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Bad Robot, No Coffee for You

Coffeehouses in San Francisco used to be bohemian, grimy places where you read the Bay Guardian and there were really bad oil paintings on the walls. That all changed in 2005, when Ritual Coffee Roasters opened on Valencia Street. Ritual roasted its own beans and put out amazing espresso and drip coffee—for high prices. But soon, Ritual was colonized by a robotic race of laptop users. Any time of day, every seat was taken by somebody typing away, Facebooking, trolling Craigslist.

When former Ritual roaster Jeremy Tooker left and started his own place, Four Barrel Coffee, he wanted to take a different path. To discourage laptop usage, he simply supplied no power outlets. Music was piped in not by iPod, but by vinyl: a real, honest-to-God record player. Today they were playing Patsy Cline, then the Beach Boys. "Ritual got to be too quiet and awkward, with everybody looking up from their laptops at you when you walked in the door," says Tooker. "I wanted to bring back more of a café culture."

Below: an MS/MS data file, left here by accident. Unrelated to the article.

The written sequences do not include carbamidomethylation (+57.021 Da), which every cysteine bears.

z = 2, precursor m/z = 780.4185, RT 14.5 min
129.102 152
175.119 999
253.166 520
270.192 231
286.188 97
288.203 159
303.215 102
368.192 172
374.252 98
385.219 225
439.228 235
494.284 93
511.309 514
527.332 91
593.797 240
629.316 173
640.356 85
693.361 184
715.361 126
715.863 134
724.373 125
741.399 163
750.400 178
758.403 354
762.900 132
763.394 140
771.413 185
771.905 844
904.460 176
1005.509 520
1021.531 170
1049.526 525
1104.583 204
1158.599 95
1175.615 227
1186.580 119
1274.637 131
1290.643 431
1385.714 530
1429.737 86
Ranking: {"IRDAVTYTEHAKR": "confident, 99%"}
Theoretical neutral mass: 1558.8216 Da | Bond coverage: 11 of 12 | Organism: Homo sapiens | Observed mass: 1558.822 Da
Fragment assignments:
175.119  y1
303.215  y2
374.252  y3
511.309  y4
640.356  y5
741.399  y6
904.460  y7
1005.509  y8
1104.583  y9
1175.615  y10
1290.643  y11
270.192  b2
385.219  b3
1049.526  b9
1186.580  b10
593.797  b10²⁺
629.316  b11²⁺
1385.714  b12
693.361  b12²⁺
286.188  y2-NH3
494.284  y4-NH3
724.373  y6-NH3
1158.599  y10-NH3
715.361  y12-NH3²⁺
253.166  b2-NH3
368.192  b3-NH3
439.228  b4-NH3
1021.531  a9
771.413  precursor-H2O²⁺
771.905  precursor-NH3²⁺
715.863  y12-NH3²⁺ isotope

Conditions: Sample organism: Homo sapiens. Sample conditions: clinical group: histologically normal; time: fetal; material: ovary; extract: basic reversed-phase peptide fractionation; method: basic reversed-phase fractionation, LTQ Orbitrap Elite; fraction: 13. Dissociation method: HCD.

He succeeded: Four Barrel sees a steady stream of people. Those who stay do old-fashioned things like write in journals, chat, or read books.

The coffee, which they roast in the back of the converted warehouse, is superb. (Many think it is the best in a city that takes coffee way too seriously.) But what Tooker especially pioneered was a certain antique-industrial aesthetic. The counters are hand-poured cement, the windows and shelves, safety glass. The doors are made of reclaimed wood, and the back wall by the record player has old fashioned tapestry-print wallpaper. There are light fixtures made out of bulbs embedded in giant cables of twisted rope. The bathroom has linoleum printed with a forest caribou scene, and a crystal chandelier.

Tooker and his two roaster buddies did everything themselves, for $180,000. "It looks like this because this was what we could do," he says.